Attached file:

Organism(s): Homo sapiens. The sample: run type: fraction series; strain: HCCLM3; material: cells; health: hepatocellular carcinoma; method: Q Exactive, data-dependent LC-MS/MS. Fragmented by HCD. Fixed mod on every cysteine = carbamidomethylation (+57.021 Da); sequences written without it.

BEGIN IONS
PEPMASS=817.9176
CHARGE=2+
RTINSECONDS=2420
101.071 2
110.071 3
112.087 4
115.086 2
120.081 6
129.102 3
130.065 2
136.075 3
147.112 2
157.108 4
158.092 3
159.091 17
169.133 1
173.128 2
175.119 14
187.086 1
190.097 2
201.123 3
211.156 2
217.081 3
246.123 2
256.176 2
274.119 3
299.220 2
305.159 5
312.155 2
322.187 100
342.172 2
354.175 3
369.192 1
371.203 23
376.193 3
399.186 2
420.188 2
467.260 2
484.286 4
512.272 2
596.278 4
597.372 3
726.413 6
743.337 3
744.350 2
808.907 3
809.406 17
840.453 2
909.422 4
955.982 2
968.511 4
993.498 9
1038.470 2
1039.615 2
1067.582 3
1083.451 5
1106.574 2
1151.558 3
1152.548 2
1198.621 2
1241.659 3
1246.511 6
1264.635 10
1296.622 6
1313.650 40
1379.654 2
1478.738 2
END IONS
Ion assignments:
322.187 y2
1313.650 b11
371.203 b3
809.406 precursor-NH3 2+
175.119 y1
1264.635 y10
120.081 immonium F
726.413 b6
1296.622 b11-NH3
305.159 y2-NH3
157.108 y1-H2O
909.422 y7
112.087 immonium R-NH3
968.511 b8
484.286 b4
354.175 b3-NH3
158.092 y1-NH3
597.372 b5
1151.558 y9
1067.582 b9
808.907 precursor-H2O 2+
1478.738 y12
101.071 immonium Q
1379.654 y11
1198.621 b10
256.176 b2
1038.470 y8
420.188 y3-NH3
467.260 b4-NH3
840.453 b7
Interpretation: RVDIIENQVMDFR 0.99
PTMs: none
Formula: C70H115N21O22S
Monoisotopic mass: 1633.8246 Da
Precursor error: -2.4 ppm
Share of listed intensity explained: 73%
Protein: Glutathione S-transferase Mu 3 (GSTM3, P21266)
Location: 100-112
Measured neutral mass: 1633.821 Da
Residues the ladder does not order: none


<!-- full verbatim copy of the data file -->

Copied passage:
Organism(s): Homo sapiens. The sample: run type: fraction series; strain: HCCLM3; material: cells; health: hepatocellular carcinoma; method: Q Exactive, data-dependent LC-MS/MS. Fragmented by HCD. Fixed mod on every cysteine = carbamidomethylation (+57.021 Da); sequences written without it.

BEGIN IONS
PEPMASS=817.9176
CHARGE=2+
RTINSECONDS=2420
101.071 2
110.071 3
112.087 4
115.086 2
120.081 6
129.102 3
130.065 2
136.075 3
147.112 2
157.108 4
158.092 3
159.091 17
169.133 1
173.128 2
175.119 14
187.086 1
190.097 2
201.123 3
211.156 2
217.081 3
246.123 2
256.176 2
274.119 3
299.220 2
305.159 5
312.155 2
322.187 100
342.172 2
354.175 3
369.192 1
371.203 23
376.193 3
399.186 2
420.188 2
467.260 2
484.286 4
512.272 2
596.278 4
597.372 3
726.413 6
743.337 3
744.350 2
808.907 3
809.406 17
840.453 2
909.422 4
955.982 2
968.511 4
993.498 9
1038.470 2
1039.615 2
1067.582 3
1083.451 5
1106.574 2
1151.558 3
1152.548 2
1198.621 2
1241.659 3
1246.511 6
1264.635 10
1296.622 6
1313.650 40
1379.654 2
1478.738 2
END IONS
Ion assignments:
322.187 y2
1313.650 b11
371.203 b3
809.406 precursor-NH3 2+
175.119 y1
1264.635 y10
120.081 immonium F
726.413 b6
1296.622 b11-NH3
305.159 y2-NH3
157.108 y1-H2O
909.422 y7
112.087 immonium R-NH3
968.511 b8
484.286 b4
354.175 b3-NH3
158.092 y1-NH3
597.372 b5
1151.558 y9
1067.582 b9
808.907 precursor-H2O 2+
1478.738 y12
101.071 immonium Q
1379.654 y11
1198.621 b10
256.176 b2
1038.470 y8
420.188 y3-NH3
467.260 b4-NH3
840.453 b7
Interpretation: RVDIIENQVMDFR 0.99
PTMs: none
Formula: C70H115N21O22S
Monoisotopic mass: 1633.8246 Da
Precursor error: -2.4 ppm
Share of listed intensity explained: 73%
Protein: Glutathione S-transferase Mu 3 (GSTM3, P21266)
Location: 100-112
Measured neutral mass: 1633.821 Da
Residues the ladder does not order: none